By a simple dynamical model one can derive the equilibrium distribution of $N = n_1 + n_2$ identical two-level particles which are subject to Boltzmann-like thermal fluctuations.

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Consider a particle being picked at random and given an extra amount of energy $\Delta E > 0$ with probability

$$p_1(\Delta E) \sim e^{-\Delta E/kT}$$

If $\Delta E$ is large enough to lift the particle over the energy barrier $E_3$ it may fall back with equal probability $0.5$ to state $E_1$ or $E_2$. Otherwise it will remain in its state.

Equilibrium is reached when particles go with equal probability from $E_1$ to $E_2$ as from $E_2$ to $E_1$:

$$p_2(E_1 \rightarrow E_2) = p_2(E_2 \rightarrow E_1).$$

We have (by definition)

$$p_2(E_1 \rightarrow E_2) = \frac{n_1}{2}\ p_3(\Delta E > E_3-E_1)$$


$$p_2(E_2 \rightarrow E_1) = \frac{n_2}{2}\ p_3(\Delta E > E_3-E_2).$$


$$p_3(\Delta E > X) = \int_X^\infty p_1(E) dE $$

Regardless of the specific form of $p_1$ and $p_3$ we have equilibrium at

$$\frac{n_1}{n_2} = \frac{p_3(\Delta E > E_3-E_2)}{p_3(\Delta E > E_3-E_1)}$$

With $p_1$ as above (Boltzmann distribution) we have

$$p_3(\Delta E > X) \sim \int_X^\infty e^{-E/kT} dE \sim e^{-X/kT}$$

and equilibrium at

$$\frac{n_1}{n_2} = \frac{p_3(\Delta E > E_3-E_2)}{p_3(\Delta E > E_3-E_1)} = \frac{e^{-(E_3-E_2)/kT}}{e^{-(E_3-E_1)/kT}} = e^{-(E_1-E_2)/kT}$$

This (correct) result looks both like an insight (with a rather elaborate derivation) and like a sleight (which seems to help to understand the Boltzmann factor – but heavily relies on the Boltzmann distribution itself).

So what can be learned from this model?

Maybe not in terms of physics but in terms of didactics?

Added (1): I wonder if $p_1(E) = e^{-E/kT}$ might be the only distribution that "reproduces" itself in this way (via $p_3$).

Added (2): The Wikipedia article on the Boltzmann distribution confirms this asssumption. (Compare also @Pieter's comment that "it may be a proof that the distribution must be a negative exponential".)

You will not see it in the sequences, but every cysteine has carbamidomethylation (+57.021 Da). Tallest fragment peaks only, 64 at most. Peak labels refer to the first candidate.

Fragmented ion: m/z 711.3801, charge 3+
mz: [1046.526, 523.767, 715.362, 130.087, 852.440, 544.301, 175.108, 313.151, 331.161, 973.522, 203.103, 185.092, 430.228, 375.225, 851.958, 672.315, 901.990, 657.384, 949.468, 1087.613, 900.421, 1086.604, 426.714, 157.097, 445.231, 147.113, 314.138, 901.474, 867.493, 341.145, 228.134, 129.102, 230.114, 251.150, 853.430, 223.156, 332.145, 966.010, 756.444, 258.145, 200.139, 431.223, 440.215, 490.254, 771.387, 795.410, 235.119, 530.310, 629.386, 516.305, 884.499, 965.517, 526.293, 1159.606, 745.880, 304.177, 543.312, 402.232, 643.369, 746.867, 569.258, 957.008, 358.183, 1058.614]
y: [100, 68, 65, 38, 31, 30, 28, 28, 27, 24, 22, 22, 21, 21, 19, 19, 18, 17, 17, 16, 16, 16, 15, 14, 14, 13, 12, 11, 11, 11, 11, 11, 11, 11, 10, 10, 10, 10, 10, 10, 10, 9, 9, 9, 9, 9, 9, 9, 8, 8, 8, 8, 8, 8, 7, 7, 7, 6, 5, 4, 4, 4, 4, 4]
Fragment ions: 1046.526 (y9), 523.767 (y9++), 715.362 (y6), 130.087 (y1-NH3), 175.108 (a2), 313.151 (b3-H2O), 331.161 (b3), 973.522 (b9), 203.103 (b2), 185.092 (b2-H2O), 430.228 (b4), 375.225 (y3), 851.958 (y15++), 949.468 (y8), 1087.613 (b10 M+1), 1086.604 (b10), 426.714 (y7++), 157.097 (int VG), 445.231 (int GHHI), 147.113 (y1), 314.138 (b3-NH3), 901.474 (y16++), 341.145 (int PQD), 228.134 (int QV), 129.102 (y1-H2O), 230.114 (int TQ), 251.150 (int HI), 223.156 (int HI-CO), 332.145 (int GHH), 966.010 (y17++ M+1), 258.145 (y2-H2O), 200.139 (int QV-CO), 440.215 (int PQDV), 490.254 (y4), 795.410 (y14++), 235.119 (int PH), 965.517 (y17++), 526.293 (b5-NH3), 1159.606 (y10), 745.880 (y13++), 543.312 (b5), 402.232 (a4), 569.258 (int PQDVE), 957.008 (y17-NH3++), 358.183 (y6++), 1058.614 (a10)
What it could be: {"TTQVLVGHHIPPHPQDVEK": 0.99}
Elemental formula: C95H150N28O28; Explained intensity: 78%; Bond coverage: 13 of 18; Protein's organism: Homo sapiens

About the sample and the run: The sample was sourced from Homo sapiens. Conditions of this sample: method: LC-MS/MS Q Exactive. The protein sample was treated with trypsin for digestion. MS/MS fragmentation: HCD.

1 Answer 1


This argument looks a bit circular and is not immediately convincing, but it may be a proof that the distribution must be a negative exponential. However, it does not really give a link to temperature.

In an earlier answer, I wrote about temperature, how one can show that the fractional change of the multiplicity with energy is the same when there is thermal equilibrium: $\frac{1}{\Omega}\frac{{\rm d}\Omega}{{\rm d}E} = \beta = \frac{1}{kT}$. Now consider a small system in contact with a large reservoir. The small system could be a single oscillator with equally spaced energies. These energies are so small that they would not affect the temperature of the large reservoir. Now, for each small amount of energy $E$ transferred to the oscillator, the multiplicity of the large system goes down with the same fractional amount. And that multiplicity is also proportional to the probability of the combined system. So the probability of finding the oscillator in a state with energy $E$ is proportional to $e^{-\beta E}$.

Didactically, a numerical example may be useful. At room temperature, the thermodynamic beta is $ \beta \approx 0.04$ meV$^{-1}$, or about 4 % per meV. So for each meV transferred to the oscillator, the multiplicity of the reservoir is reduced by a factor 0.96. At 25 meV this is $0.96^{25} \approx 0.36 \approx 1/e$, at 50 meV it is $0.96^{50} \approx 1/e^2$.

  • $\begingroup$ I agree that it does not give a link to temperature (i.e. explain it). But at least the given temperature of the heat bath (that produces the thermal fluctuation) is reflected in the population numbers of the two-level system. $\endgroup$ Commented Jan 21, 2018 at 19:01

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